http://www.ousob.com --- Legacy Redefined OuSob - File: /wwwroot/clipx/usr/include/nstring.h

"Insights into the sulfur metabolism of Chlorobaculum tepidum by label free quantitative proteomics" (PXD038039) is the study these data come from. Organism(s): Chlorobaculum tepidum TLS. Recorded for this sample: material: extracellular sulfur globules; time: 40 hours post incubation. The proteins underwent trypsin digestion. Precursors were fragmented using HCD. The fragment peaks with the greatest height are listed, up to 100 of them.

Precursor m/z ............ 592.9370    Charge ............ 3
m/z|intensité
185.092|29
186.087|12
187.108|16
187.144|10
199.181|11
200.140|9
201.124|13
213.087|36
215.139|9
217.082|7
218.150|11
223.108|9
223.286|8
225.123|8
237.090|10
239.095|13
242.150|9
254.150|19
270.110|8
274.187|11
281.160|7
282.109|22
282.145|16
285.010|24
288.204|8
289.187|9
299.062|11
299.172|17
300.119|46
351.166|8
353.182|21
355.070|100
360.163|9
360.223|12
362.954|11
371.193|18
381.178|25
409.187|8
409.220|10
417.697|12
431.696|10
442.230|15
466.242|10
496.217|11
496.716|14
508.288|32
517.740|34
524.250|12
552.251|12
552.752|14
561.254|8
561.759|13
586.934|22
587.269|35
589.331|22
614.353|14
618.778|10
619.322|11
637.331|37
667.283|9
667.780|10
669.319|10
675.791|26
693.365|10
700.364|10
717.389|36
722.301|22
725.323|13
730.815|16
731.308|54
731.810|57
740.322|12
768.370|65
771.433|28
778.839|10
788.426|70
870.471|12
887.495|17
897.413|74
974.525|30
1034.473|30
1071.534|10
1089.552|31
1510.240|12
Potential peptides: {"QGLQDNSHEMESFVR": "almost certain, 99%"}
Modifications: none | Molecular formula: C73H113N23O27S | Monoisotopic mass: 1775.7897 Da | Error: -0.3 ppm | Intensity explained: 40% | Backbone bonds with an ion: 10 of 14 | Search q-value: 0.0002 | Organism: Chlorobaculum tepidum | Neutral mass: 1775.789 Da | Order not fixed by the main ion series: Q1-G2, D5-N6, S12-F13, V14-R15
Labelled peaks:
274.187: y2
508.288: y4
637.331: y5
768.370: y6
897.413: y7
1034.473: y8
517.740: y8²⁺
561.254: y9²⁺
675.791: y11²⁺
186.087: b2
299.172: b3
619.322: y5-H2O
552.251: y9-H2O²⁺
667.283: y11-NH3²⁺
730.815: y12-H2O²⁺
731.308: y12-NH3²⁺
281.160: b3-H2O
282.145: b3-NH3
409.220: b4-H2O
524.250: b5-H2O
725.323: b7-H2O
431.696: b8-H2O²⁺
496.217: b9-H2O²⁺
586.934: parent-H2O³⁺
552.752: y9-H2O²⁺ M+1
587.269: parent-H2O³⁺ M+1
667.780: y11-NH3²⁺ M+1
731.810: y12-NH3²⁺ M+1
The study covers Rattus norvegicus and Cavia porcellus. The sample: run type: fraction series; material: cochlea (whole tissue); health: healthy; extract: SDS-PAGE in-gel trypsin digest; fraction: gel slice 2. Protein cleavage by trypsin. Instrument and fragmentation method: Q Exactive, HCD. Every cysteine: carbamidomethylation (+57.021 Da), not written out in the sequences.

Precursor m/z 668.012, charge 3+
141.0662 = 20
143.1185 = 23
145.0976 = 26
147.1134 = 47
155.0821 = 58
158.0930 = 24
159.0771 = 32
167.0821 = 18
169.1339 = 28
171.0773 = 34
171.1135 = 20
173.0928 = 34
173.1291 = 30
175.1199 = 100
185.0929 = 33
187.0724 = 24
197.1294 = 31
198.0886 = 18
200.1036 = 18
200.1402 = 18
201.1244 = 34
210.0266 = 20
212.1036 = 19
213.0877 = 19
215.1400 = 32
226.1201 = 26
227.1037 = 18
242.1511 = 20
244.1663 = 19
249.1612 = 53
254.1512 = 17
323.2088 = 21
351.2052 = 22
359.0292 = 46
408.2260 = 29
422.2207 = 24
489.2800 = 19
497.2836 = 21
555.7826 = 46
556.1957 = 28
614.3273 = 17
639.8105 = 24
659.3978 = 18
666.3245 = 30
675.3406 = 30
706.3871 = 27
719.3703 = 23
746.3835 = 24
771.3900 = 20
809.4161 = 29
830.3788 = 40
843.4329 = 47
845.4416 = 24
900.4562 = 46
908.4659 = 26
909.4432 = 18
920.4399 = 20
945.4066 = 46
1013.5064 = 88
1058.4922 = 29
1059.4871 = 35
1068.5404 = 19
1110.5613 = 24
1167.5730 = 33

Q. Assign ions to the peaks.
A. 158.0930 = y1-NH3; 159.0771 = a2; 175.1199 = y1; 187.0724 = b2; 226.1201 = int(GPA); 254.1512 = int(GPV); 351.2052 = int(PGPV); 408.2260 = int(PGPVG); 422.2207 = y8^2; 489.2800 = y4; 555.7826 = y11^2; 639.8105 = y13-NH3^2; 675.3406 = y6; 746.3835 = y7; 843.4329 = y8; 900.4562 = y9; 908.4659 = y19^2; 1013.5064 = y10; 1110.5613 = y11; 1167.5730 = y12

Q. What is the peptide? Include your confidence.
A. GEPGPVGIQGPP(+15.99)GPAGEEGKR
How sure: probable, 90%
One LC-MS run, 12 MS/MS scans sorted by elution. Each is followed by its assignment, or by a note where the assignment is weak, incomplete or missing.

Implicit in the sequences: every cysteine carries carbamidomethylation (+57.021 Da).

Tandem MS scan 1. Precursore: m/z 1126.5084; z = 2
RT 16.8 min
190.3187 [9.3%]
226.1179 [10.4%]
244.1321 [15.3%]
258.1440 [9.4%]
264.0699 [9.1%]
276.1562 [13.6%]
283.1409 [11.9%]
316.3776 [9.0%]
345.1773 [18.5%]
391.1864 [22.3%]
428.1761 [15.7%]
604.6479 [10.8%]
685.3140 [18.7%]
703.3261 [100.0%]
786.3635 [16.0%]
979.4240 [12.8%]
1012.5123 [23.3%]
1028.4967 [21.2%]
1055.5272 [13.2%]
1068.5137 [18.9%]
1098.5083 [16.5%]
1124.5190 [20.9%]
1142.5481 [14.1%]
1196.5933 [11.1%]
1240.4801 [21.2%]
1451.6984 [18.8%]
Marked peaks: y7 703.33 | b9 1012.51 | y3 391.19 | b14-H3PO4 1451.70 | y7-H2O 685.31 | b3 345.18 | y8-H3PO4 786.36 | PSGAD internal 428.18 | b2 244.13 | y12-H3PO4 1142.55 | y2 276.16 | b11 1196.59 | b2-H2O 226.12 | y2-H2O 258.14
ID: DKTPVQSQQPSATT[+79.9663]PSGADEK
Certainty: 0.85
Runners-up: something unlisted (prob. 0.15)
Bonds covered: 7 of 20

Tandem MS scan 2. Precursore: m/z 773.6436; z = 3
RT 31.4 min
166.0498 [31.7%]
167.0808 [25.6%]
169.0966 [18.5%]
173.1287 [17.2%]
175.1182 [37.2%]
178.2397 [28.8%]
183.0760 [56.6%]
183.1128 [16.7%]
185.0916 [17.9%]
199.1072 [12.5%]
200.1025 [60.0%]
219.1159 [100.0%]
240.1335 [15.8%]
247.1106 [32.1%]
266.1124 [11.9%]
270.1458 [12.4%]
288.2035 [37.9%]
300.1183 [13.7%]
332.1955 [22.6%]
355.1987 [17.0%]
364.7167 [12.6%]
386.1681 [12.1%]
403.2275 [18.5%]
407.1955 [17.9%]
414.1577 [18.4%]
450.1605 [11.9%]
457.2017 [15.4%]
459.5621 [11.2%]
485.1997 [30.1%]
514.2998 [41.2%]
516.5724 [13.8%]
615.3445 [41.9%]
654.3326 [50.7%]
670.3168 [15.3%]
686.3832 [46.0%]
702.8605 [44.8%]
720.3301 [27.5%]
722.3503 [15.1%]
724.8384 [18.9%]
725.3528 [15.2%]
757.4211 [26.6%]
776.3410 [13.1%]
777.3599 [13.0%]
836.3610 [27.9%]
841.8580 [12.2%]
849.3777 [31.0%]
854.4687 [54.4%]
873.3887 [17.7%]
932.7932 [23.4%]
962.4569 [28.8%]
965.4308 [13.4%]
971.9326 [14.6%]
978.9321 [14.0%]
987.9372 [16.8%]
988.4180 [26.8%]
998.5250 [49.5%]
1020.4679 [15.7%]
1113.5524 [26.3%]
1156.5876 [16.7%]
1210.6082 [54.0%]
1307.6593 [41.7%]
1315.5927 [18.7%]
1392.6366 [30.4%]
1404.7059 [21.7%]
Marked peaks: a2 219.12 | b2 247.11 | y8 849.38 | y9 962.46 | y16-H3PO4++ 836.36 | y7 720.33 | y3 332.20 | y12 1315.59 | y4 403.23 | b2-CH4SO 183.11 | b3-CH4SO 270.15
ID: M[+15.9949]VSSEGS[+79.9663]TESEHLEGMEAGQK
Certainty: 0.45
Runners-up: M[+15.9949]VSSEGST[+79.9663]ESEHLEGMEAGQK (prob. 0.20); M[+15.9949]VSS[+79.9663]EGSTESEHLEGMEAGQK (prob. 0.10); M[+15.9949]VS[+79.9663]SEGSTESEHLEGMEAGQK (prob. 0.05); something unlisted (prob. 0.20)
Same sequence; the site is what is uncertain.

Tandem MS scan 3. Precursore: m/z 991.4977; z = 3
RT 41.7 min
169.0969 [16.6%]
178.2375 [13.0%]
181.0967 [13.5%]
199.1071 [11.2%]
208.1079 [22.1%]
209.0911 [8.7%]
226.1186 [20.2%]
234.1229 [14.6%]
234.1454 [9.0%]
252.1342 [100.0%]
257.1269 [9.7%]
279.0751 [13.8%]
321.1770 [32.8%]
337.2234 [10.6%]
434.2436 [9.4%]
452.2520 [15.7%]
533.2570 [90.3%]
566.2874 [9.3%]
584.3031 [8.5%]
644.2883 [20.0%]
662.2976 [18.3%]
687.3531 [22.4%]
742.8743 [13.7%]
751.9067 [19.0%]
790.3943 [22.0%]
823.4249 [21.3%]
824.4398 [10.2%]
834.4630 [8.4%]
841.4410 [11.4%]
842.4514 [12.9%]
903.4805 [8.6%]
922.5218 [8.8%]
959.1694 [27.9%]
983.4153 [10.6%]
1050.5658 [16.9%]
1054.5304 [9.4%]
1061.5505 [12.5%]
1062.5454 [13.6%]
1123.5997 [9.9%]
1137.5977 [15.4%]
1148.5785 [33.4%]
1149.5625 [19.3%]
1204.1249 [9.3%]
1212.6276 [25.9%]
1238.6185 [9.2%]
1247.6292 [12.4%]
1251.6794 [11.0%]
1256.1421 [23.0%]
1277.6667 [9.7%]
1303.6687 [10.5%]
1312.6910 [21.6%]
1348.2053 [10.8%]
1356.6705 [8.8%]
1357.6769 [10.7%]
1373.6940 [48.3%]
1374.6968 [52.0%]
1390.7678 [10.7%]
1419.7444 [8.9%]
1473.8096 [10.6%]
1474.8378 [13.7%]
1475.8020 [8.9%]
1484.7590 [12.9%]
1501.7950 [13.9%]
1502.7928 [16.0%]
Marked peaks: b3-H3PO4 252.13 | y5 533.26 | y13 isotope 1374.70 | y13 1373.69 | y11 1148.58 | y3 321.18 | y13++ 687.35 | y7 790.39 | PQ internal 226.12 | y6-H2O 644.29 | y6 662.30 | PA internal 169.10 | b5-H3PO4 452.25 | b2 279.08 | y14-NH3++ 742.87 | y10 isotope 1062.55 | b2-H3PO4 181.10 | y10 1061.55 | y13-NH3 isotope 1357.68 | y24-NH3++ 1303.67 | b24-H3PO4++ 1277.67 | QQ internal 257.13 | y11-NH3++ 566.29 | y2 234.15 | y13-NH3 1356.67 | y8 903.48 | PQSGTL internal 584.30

#ifndef _NSTRING_H #define _NSTRING_H #include <stdarg.h> #include <string.h> /* Here is are string functions that respect the size of the array into which you are copying -- E.g. STRSCPY truncates the source string as required so that it fits, with the terminating null, in the destination array. */ #define STRSCPY(A,B) \ (strncpy((A), (B), sizeof(A)), *((A)+sizeof(A)-1) = '\0') #define STRSCMP(A,B) \ (strncmp((A), (B), sizeof(A))) #define STRSCAT(A,B) \ (strncpy(A+strlen(A), B, sizeof(A)-strlen(A)), *((A)+sizeof(A)-1) = '\0') /* The standard C library routines isdigit(), for some weird historical reason, does not take a character (type 'char') as its argument. Instead it takes an integer. When the integer is a whole number, it represents a character in the obvious way using the local character set encoding. When the integer is negative, the results are undefined. Passing a character to isdigit(), which expects an integer, results in isdigit() sometimes getting a negative number. On some systems, when the integer is negative, it represents exactly the character you want it to anyway (e.g. -1 is the character that is encoded 0xFF). But on others, it does not. (The same is true of other routines like isdigit()). Therefore, we have the substitutes for isdigit() etc. that take an actual character (type 'char') as an argument. */ #define ISALNUM(C) (isalnum((unsigned char)(C))) #define ISALPHA(C) (isalpha((unsigned char)(C))) #define ISBLANK(C) (isblank((unsigned char)(C))) #define ISCNTRL(C) (iscntrl((unsigned char)(C))) #define ISDIGIT(C) (isdigit((unsigned char)(C))) #define ISGRAPH(C) (isgraph((unsigned char)(C))) #define ISLOWER(C) (islower((unsigned char)(C))) #define ISPRINT(C) (isprint((unsigned char)(C))) #define ISPUNCT(C) (ispunct((unsigned char)(C))) #define ISSPACE(C) (isspace((unsigned char)(C))) #define ISUPPER(C) (isupper((unsigned char)(C))) #define ISXDIGIT(C) (isxdigit((unsigned char)(C))) #define TOUPPER(C) ((char)toupper((unsigned char)(C))) /* These are all private versions of commonly available standard C library subroutines whose names are the same except with the N at the end. Because not all standard C libraries have them all, Netpbm must include them in its own libraries, and because some standard C libraries have some of them, Neptbm must use different names for them. The GNU C library has all of them. All but the oldest standard C libraries have snprintf(). There is one difference between the asprintf() family and that found in other libraries: The return value is a const char * instead of a char *. The const is more correct. strfree() is strictly a Netpbm invention, to allow proper type checking when freeing storage allocated by the Netpbm asprintfN(). */ int snprintfN(char *, size_t, const char *, /*args*/ ...) #ifdef __GNUC__ __attribute__ ((format (printf, 3, 4))) #endif ; int vsnprintfN(char *, size_t, const char *, va_list); int asprintfN(const char **ptr, const char *fmt, /*args*/ ...) #ifdef __GNUC__ __attribute__ ((format (printf, 2, 3))) #endif ; int vasprintfN(const char **ptr, const char *fmt, va_list ap); int asnprintfN(const char **ptr, size_t str_m, const char *fmt, ...) #ifdef __GNUC__ __attribute__ ((format (printf, 3, 4))) #endif ; int vasnprintfN(const char **ptr, size_t str_m, const char *fmt, va_list ap); void strfree(const char * const string); const char * strsepN(char ** const stringP, const char * const delim); #endif